By Kulsum Mustafa, Womens Feature Service
The women of Sanjarpur, the Azamgarh village with the terror tag attached to it, no longer laugh, dress up, or celebrate festivals with their earlier gusto. With two village boys, Atif and Sajid, killed, and Saif and Arif arrested in Delhi’s Batala House police encounter on September 29 last year, along with several youth on the police’s ‘wanted’ list, the women have voluntarily given up on these simple joys. They have just one desire – to get justice for their children, restore peace and bring tranquility back into hearts and hearths.
While adversity has devastated them, it has in a way helped these ‘purdahnashi’ (veiled) women – most of them illiterate – to re-discover their inner strength. The spirit to fight back against what they term as “injustice”, “outrage”, an attempt to “malign their community” and, above all, a planned strategy to prevent the progress of their children, is overpowering. And all of them unanimously condemn terror violence.
While their men folk have stepped back, intimidated by the security forces, the local women have emerged as the emotional bedrock for their families. Adopting a two-pronged strategy, they work towards bringing normalcy back into their homes even as they empower themselves with knowledge gained at legal awareness sessions arranged by the Association for Advocacy and Legal Initiative (AALI), a Lucknow-based non-government organisation (NGO).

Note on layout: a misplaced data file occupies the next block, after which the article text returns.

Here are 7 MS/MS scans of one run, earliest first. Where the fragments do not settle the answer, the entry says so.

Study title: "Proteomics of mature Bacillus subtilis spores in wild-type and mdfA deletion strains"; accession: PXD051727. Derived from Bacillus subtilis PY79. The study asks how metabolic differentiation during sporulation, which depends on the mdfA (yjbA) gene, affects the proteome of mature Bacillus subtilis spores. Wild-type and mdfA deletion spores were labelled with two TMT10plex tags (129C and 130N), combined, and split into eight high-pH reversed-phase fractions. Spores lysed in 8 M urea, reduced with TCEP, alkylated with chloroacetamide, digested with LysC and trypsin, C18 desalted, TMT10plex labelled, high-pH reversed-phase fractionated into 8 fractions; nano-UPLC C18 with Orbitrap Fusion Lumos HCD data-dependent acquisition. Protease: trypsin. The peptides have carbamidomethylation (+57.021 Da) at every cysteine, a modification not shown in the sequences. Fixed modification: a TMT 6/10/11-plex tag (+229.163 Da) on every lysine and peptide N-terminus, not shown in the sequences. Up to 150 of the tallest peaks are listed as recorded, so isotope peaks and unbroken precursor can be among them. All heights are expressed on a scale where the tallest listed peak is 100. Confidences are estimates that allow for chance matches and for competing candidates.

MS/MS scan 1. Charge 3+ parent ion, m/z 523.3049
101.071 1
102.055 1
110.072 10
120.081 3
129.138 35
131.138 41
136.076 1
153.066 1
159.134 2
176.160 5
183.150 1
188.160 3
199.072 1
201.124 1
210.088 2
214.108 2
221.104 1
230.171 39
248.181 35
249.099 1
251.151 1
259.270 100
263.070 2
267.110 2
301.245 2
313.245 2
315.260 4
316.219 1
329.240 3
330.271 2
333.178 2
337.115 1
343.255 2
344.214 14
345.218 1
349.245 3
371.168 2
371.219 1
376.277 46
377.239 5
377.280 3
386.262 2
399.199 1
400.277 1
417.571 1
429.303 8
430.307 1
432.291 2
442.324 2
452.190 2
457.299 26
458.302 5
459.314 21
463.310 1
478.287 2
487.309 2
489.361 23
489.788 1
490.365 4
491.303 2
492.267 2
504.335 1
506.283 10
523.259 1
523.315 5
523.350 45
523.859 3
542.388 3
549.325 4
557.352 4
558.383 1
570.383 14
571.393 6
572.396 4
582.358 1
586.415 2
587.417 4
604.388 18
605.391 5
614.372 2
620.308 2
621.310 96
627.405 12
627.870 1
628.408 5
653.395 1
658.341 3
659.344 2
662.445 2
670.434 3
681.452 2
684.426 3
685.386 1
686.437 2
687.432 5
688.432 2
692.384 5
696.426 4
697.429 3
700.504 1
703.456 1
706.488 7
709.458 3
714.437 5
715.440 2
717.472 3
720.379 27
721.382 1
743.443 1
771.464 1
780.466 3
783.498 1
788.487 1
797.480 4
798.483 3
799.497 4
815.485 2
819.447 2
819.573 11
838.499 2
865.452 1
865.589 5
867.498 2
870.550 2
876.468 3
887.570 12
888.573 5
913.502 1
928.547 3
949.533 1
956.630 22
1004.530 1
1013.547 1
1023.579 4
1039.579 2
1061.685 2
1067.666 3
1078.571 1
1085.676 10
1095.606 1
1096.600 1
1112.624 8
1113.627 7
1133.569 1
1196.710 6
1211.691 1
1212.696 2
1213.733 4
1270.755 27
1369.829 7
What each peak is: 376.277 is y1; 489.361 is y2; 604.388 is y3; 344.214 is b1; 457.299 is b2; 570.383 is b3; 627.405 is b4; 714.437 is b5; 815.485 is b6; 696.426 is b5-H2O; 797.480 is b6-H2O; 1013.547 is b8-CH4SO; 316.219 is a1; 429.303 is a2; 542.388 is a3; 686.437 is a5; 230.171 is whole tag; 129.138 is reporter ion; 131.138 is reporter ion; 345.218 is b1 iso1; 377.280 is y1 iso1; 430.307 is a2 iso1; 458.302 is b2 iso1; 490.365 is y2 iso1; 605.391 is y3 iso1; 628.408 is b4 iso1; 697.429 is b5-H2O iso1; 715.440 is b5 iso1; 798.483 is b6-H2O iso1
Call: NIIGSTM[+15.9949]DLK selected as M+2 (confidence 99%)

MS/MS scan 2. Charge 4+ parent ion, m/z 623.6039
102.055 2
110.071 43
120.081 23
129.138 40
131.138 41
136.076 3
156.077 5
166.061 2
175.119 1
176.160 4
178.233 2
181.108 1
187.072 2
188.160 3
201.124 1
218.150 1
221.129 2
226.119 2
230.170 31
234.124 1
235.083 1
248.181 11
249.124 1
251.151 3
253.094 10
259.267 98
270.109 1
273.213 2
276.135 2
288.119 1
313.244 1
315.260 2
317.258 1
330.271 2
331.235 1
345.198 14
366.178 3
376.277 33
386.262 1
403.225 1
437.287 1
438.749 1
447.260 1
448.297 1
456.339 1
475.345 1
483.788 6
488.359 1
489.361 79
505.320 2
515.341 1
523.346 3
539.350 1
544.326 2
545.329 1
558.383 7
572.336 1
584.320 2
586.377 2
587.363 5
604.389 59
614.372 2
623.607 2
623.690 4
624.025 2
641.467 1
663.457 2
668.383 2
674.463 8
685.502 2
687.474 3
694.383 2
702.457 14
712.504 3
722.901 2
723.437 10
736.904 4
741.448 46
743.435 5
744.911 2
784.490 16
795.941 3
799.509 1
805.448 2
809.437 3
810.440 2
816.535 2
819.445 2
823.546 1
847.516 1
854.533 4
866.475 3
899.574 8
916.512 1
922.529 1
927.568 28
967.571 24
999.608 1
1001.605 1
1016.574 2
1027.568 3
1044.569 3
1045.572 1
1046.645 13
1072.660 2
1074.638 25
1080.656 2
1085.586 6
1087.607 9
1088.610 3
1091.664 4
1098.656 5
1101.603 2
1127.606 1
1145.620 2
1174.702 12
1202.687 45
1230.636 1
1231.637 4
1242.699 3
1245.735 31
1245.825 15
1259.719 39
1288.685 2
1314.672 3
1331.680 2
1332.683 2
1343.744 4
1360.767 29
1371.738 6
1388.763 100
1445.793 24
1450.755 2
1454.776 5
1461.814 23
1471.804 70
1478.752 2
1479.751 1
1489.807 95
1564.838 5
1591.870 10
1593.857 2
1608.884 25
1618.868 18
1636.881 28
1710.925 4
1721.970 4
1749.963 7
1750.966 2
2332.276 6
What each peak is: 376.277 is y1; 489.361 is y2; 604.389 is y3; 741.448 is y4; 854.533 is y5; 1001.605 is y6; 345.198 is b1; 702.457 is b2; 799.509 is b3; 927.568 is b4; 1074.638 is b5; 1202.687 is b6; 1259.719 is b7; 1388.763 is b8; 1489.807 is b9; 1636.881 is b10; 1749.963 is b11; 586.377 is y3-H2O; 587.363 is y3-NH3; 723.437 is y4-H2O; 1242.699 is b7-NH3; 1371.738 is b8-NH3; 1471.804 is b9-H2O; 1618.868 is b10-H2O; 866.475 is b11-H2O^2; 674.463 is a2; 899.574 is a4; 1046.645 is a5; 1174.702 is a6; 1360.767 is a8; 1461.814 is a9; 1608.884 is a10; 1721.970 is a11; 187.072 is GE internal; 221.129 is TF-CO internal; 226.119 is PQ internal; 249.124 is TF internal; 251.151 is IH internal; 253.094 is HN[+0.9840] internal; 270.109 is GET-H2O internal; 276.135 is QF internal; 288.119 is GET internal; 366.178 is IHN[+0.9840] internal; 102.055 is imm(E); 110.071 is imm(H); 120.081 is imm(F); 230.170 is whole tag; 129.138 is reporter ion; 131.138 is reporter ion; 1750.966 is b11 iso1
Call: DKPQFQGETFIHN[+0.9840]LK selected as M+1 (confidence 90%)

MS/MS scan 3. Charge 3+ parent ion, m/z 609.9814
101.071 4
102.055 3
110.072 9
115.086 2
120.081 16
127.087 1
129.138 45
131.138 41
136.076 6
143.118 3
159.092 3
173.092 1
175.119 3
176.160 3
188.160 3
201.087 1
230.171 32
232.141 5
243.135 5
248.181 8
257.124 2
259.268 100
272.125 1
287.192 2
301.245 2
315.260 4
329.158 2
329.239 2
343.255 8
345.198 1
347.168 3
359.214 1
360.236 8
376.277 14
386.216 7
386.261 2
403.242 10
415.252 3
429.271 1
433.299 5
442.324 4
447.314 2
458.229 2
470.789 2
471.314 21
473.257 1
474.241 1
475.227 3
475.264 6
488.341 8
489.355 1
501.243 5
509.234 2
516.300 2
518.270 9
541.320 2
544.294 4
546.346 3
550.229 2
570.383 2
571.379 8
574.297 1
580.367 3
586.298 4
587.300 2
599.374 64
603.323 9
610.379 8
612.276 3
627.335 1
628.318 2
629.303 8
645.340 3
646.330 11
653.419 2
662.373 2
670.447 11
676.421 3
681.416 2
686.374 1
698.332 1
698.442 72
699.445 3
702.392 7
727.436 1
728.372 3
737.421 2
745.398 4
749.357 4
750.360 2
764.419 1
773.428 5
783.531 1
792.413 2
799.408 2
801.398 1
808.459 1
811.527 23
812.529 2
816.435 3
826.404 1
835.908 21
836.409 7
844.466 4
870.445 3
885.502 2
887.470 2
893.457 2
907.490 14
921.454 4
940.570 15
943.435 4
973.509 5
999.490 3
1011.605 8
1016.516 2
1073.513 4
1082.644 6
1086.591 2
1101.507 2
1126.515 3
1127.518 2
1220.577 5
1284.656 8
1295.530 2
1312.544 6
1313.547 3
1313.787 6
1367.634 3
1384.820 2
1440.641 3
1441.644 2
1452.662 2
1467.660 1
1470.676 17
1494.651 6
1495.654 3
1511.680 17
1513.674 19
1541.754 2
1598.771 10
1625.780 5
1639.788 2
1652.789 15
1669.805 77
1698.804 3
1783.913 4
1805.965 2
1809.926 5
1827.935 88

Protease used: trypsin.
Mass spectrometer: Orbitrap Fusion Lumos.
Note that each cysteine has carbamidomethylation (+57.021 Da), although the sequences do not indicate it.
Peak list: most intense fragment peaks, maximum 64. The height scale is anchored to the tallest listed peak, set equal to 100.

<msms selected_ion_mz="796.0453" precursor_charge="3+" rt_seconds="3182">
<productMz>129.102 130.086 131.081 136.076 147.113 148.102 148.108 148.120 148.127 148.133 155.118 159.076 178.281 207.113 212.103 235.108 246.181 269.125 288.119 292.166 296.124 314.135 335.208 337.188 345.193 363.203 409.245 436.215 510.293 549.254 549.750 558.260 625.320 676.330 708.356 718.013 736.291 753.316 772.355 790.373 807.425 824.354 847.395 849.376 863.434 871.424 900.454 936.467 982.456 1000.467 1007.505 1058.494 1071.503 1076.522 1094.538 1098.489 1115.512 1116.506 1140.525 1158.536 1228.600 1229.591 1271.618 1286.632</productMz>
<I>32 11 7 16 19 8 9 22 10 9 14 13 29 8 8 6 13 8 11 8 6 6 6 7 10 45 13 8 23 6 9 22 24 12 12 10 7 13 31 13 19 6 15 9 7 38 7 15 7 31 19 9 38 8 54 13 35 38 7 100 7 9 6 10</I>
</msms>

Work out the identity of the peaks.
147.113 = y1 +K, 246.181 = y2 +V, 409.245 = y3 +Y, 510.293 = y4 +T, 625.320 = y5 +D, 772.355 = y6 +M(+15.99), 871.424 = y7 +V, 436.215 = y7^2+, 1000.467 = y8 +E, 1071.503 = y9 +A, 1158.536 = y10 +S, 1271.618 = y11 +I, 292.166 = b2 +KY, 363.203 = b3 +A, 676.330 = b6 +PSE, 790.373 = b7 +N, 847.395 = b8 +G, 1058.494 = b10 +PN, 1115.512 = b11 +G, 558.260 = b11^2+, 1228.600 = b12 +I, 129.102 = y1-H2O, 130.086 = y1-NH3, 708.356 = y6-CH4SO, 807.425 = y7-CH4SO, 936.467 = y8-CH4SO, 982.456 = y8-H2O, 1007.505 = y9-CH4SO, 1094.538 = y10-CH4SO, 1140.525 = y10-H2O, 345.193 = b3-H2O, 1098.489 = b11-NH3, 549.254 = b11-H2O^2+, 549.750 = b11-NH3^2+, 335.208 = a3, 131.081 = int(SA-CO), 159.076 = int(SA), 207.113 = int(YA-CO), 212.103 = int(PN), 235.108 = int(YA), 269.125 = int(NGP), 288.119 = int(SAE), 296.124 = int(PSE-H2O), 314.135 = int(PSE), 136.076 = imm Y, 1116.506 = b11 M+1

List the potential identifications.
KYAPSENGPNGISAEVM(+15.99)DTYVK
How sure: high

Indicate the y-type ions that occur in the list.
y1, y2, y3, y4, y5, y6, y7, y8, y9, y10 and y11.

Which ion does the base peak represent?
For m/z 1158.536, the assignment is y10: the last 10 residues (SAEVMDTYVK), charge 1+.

AALI is fighting the criminal cases of the Sanjarpur youth and also empowering the women through their exclusive all-women monthly sessions on law and human rights held in the village. Incidentally, AALI came to Sanjarpur at the initiative of Tariq Saif, a village social activist working for affected families.
Elaborating on their work in Sanjarpur, Shubi Dwividi, Programme Officer, AALI, says, “We advocate and work for issues and concerns of women, especially from minority and deprived communities.” According to her, AALI will always use its strategies to support the Muslim community in Azamgarh to stand up against state oppression and defamation. “We want to ensure that guilt is not established at the cost of the innocent,” she says.
Needless to say this is the need of the hour in this eastern Uttar Pradesh village. “By ensuring that the food is cooked, the house is cleaned and clothes are washed we do try to pretend that everything is fine. But we know this is not enough. We need legal know-how,” says Rahat, an aunt of Arif, a suspected terrorist, currently lodged in a Gujarat prison.
Rahat, a divorcee in her mid-thirties and a victim of domestic violence, has severe hearing impairment and loss of 70 per cent vision, but she will not tolerate injustice of any kind. In fact, she is a front ranker in the legal empowerment initiative.
AALI, which started work here in November 2008, has since made its way into the hearts of these simple women. Through advocacy, it is raising the issue at various levels – as per agreed strategies – and coordinating independent committees to support the targeted families. It is also helping in the formation of defence committees, comprising lawyers and others, to ensure the rule of law, natural justice and adequate defence for them. “Behind veils they are all holed up. They need to open up, speak out. This will reduce the pain,” says Sehba Syed, a former AALI member, who has worked in Sanjarpur. Dwividi agrees, “This is very true. That’s why we are starting mental health camps here soon.” In fact, AALI is all set to open its office in Sanjarpur in July.